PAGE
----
Twice during the week I have managed an ambrosial start to the day, held back from more regular gluttony only by the fact that mushrooms are so thin on the ground in our part of the country. Why do we not have more? Even now local fanciers, disappointed and chagrined by the dearth, are debating the matter keenly. Some say that we have not yet had enough rain - and maybe they are right.
After that scorching summer, we thought we were in for a bumper crop. As I understand it, heat is the one thing that mushrooms need and, in the wild, do not often get. In sustained hot weather the mycelium, or white fibrous root structure, grows strongly beneath the ground; then, come rain and a fall in temperature, it throws up fruit in the form of mushrooms. Most summers are too cool for it to perform with much vigour, but surely, after all those blazing days, it should be in tip-top form?
Reports from other areas such as West Wales and the Home Counties suggest that in some places it is. On my sister's farm in Berkshire one field has defied human assault to produce a tremendous crop. Blitzed with herbicide in the spring, left bare all summer because it was too hard to plough, then covered with dung from the farmyard, it still has a rock-like surface: yet mushrooms have forced their way up through the muck and straw in thousands.
In 1976 - the last summer comparable with the one just gone - the effect of autumn rain was astonishing. Until the middle of September there was not a mushroom in sight. Then, after weeks of drought, came downpours, and the fields simply turned white. Word spread to the village that one meadow in particular was carpeted. People arrived on foot, on bicycles, by car, bearing plastic bags, baskets and buckets. The prospect dumbfounded them, for they could fill any receptacle without moving. Had they brought pick-up trucks or even lorries, they could have filled them as well.
It was altogether too much. Soon people were fed to the gills with fungi. After a few days they felt that they never wanted to see a mushroom again. Besides, with such superabundance, the thrill went out of the sport: the quarry was just too easy to find. It is the elusive and mysterious nature of wild mushrooms that normally makes their pursuit so rewarding.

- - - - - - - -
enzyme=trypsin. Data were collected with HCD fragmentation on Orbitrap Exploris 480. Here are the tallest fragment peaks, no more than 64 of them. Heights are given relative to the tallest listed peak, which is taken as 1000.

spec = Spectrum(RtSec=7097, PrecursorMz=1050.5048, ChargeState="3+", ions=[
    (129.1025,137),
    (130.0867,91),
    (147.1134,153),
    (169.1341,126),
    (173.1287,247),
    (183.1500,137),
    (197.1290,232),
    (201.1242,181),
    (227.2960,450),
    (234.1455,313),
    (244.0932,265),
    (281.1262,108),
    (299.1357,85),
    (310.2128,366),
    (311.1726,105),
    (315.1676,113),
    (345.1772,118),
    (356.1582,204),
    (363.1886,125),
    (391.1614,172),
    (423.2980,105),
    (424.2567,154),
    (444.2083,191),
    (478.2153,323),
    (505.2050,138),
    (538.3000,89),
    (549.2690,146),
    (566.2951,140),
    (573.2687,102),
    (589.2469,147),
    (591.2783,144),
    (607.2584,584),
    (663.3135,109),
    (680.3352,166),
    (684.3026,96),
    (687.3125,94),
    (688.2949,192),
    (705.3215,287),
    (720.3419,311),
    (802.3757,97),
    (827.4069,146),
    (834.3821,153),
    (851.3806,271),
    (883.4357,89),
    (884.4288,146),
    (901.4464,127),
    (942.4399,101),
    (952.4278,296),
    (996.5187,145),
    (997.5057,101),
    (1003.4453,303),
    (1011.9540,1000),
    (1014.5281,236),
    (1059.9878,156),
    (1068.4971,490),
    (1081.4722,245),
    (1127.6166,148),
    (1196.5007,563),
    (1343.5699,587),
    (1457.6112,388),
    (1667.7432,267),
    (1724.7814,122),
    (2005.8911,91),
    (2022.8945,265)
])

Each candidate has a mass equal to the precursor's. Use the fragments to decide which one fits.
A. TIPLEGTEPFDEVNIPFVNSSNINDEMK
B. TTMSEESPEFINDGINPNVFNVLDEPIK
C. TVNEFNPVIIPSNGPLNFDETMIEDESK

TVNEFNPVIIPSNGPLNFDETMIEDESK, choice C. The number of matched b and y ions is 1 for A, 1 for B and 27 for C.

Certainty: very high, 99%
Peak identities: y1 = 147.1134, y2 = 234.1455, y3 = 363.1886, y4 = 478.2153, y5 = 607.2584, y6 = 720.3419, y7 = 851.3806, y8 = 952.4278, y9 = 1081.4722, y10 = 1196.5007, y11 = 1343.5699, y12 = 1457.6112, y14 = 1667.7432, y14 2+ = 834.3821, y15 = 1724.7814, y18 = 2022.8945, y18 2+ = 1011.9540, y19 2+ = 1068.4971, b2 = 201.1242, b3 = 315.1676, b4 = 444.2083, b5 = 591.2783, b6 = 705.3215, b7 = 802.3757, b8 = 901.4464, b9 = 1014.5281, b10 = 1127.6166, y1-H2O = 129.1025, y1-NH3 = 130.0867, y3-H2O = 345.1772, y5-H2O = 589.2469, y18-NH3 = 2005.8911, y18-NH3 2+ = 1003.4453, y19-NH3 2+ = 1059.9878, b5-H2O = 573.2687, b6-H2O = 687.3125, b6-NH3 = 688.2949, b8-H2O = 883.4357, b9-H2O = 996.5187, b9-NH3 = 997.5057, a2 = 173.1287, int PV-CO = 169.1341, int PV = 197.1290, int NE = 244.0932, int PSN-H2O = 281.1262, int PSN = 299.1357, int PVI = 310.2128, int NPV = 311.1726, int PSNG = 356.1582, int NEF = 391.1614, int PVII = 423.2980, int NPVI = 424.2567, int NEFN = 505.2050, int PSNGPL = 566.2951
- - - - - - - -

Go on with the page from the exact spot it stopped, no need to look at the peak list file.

This year we are in no danger of being spoilt. On the contrary, the shortage of prey has restored the excitement of the hunt and brought out the worst in competitors. Everybody, I suspect, has two or three favourite places in his or her mind's eye, and everybody gives evasive or positively misleading information about them is questioned. "No, no," one says apologetically, when a hunter returns empty-handed. "I meant you to turn left after you'd gone through that gate, not right . . ."
In no other pursuit does the maxim "first come, first served" apply so literally. All practitioners worth their salt are out soon after dawn, and all carry knives with which to cut off the bottoms of the stalks, thereby leaving behind the earth, mud and grass which infuriate the cook if brought home.
Why get so worked up? I hear someone asking. Why creep furtively about the fields in the half-light, griping with apprehension and jealousy? If you must have mushrooms, why not go and buy some from the nearest supermarket?
Such questions miss the point, which is that in searching for wild food one reverts for a while to the primitive activity on which our ancestors' lives depended. To travel back into the distant past not only produces a delicious breakfast: it also renews contact, in a thoroughly therapeutic manner, with an earlier and far less frenetic stage of our evolution.
From `The Independent', Saturday 30 September 1989. The Law Report returns tomorrow